Dispute Resolution Services

Having seen firsthand the issues involved in local government litigation, and the costs associated with litigation, Mimi recognized the need for alternate dispute resolution services that took into account the special needs involved when litigation includes government entities, and the concept behind TCDR was born. Primarily serving the tri-county area of Miami-Dade, Broward and Palm Beach Counties, arrangements can also be made for other parts of Florida.

The Turin Center for Dispute Resolution (“TCDR”) is dedicated to providing alternate dispute resolution services for legal disputes involving:

Local government entities

  • Public Records & Sunshine issues
  • Bid protests
  • Quasi judicial proceedings
  • Land Use issues
  • Charter and Code disputes

Labor and employment litigation

  • Title VII
  • Florida Civil Rights Act
  • Americans with Disabilities Act
  • Fair Labor Standards Act
  • Family Medical Leave Act
  • Whistleblower claims
  • Test validation
  • Wrongful termination
  • Collective bargaining and grievance procedures
  • Consent Decree
  • Civil Service challenges
  • Police and prison litigation
  • Civil Rights and Section 1983 cases
  • Appeals, including review of local government agency action
  • Procurement and bid protests
  • General Liability

Helpful Information

What is an arbitrator?

Arbitrator: this is a person who is appointed to render an award, either alone or sitting with others on a panel, in a dispute that is subject to an agreement to arbitrate. (See Sec. 682.011, Florida Statutes)

What is mediation?

Mediation: this is an informal and non-adversarial process that utilizes a neutral third person (“a mediator”) who encourages and facilitates the resolution of a dispute between the parties. The objective is to help the disputing parties reach a mutually acceptable and voluntary agreement. In mediation, the parties retain their decision-making authority. The role of the mediator includes, but is not limited to, assisting the parties in identifying issues, fostering joint problem solving, and exploring settlement alternatives. (See Sec. 44.1011(2), Florida Statutes)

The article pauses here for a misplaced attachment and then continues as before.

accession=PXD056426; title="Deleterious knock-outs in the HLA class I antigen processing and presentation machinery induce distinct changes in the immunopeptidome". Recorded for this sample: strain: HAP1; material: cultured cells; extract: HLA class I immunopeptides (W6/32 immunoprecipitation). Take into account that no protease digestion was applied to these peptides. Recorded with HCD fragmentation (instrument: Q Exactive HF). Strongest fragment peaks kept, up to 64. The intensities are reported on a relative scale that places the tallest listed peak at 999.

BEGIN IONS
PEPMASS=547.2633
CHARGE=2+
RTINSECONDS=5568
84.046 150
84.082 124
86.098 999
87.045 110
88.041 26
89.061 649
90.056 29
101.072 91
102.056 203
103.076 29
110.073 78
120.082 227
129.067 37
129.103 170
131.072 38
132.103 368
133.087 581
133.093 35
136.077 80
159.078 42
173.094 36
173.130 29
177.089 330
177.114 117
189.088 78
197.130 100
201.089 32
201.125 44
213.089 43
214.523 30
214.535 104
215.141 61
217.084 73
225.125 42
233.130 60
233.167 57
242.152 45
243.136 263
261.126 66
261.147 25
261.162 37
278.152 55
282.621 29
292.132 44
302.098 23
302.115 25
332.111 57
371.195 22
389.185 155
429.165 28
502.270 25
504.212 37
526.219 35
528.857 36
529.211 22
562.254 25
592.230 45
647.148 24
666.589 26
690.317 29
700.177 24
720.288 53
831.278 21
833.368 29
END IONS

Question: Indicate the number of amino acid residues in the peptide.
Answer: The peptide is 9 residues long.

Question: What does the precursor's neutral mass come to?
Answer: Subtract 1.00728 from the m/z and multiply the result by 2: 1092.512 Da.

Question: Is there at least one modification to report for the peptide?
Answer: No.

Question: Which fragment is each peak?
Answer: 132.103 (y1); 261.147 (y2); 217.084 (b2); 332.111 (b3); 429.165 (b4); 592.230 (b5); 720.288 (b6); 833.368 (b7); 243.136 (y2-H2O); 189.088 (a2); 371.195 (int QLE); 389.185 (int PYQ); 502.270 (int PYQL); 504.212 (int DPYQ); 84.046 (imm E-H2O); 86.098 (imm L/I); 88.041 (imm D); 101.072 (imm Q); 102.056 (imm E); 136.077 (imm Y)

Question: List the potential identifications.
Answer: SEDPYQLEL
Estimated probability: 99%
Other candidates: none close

What should you expect (and NOT expect) at mediation?

What to expect (and NOT expect) at mediation:No, we do not sit around a table holding hands! What you can expect is that your attorney will give a statement of your position, and so will the other side’s attorney. You can also expect that after these opening statements are made, that the parties will go into separate rooms with their own attorneys and meet with me privately to discuss possible resolutions. With your permission, I will present each party’s suggested resolution to the other side and then facilitate discussions to help each side build towards a consensus that both sides can live with. Ultimately, it’s up to the parties to decide whether to settle. Once a settlement is reached, the terms of the settlement are formalized into a written settlement agreement and signed. If the entire dispute is resolved by the terms of the settlement agreement, your case will be dismissed. If only part of the dispute is resolved by the settlement agreement, then you will only continue litigating the remaining issues that were not resolved at mediation. If you do not reach a settlement that the parties can agree to, then your case will continue for the court to decide the outcome. So if you want to have some control over the outcome, mediation is the way to go!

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